Take care to preserve order in the resulting generic sequence – the mean `i` in the resulting sequence must correspond to the mean `i` from `oldMeans`.

*Hint:* Make sure you use the `findAverage` method that is predefined for you.

### Detecting convergence

Finally, you will implement convergence detection. The convergence detection method takes a sequence of old means and the sequence of updated means, and returns a boolean indicating if the algorithm converged or not. Given an `eta` parameter, `oldMeans` and `newMeans`, it returns `true` if the algorithm converged, and `false` otherwise:

def converged(eta: Double)(oldMeans: GenSeq[Point], newMeans: GenSeq[Point])

The algorithm converged iff the square distance between the old and the new mean is less than or equal to `eta`, for all means.

Note: the means in the two lists are ordered – the mean at `i` in `oldMeans` is the previous value of the mean at `i` in `newMeans`.

Implement `converged`!

### Running the algorithm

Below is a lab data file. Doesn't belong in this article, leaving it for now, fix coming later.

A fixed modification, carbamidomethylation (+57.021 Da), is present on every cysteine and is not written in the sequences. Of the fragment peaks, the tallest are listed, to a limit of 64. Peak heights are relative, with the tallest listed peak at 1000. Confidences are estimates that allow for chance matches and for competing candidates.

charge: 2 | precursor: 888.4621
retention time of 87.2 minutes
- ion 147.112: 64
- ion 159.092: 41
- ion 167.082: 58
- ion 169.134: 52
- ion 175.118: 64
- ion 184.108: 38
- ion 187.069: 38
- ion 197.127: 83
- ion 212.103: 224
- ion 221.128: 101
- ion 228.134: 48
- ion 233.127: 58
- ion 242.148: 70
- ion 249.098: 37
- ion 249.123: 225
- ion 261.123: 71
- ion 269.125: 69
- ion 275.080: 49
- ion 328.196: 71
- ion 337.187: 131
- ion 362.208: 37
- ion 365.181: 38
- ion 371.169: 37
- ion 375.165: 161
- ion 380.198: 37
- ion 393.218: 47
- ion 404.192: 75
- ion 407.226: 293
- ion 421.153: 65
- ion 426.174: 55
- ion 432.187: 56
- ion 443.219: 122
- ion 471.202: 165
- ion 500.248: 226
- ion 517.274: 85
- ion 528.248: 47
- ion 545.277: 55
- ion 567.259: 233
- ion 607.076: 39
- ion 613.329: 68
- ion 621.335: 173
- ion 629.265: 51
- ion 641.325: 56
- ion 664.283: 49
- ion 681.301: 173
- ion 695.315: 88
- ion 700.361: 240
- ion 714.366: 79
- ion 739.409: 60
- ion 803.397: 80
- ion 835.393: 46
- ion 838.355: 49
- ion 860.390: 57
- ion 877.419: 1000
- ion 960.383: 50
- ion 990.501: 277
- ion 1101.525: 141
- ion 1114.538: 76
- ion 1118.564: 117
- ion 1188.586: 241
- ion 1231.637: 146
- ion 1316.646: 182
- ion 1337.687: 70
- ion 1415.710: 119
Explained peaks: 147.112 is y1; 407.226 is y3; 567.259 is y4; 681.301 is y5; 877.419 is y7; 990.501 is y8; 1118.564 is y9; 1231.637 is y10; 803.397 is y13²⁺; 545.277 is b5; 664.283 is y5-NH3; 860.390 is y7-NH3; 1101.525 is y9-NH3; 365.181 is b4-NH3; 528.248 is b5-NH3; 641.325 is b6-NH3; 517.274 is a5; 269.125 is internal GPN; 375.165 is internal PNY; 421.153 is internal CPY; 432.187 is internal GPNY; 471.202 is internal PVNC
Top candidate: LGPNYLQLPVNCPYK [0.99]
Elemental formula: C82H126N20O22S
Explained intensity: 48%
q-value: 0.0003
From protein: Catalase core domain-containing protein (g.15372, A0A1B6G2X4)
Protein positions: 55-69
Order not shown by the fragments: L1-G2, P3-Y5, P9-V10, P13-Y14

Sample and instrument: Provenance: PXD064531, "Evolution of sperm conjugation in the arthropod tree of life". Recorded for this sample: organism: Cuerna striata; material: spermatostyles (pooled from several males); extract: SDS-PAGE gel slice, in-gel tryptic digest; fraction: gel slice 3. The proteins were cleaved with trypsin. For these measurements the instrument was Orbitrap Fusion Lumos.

We now have everything we need to run the K-means algorithm. We only need to combine the previously defined methods in the right way.

The tail-recursive `kMeans` method takes a sequence of points `points`, previously computed sequence of means `means`, and the `eta` value:

@tailrec final def kMeans(points: GenSeq[Point], means: GenSeq[Point], eta: Double): GenSeq[Point]

The `kMeans` method should return the sequence of means, each corresponding to a specific cluster.

*Hint:* `kMeans` implements the steps 2-4 from the K-means pseudocode.

Run the algorithm and report the speedup:

> runMain kmeans.KMeansRunner

### Use cases

And now for the fun part – the K-means algorithm has a lot of use-cases!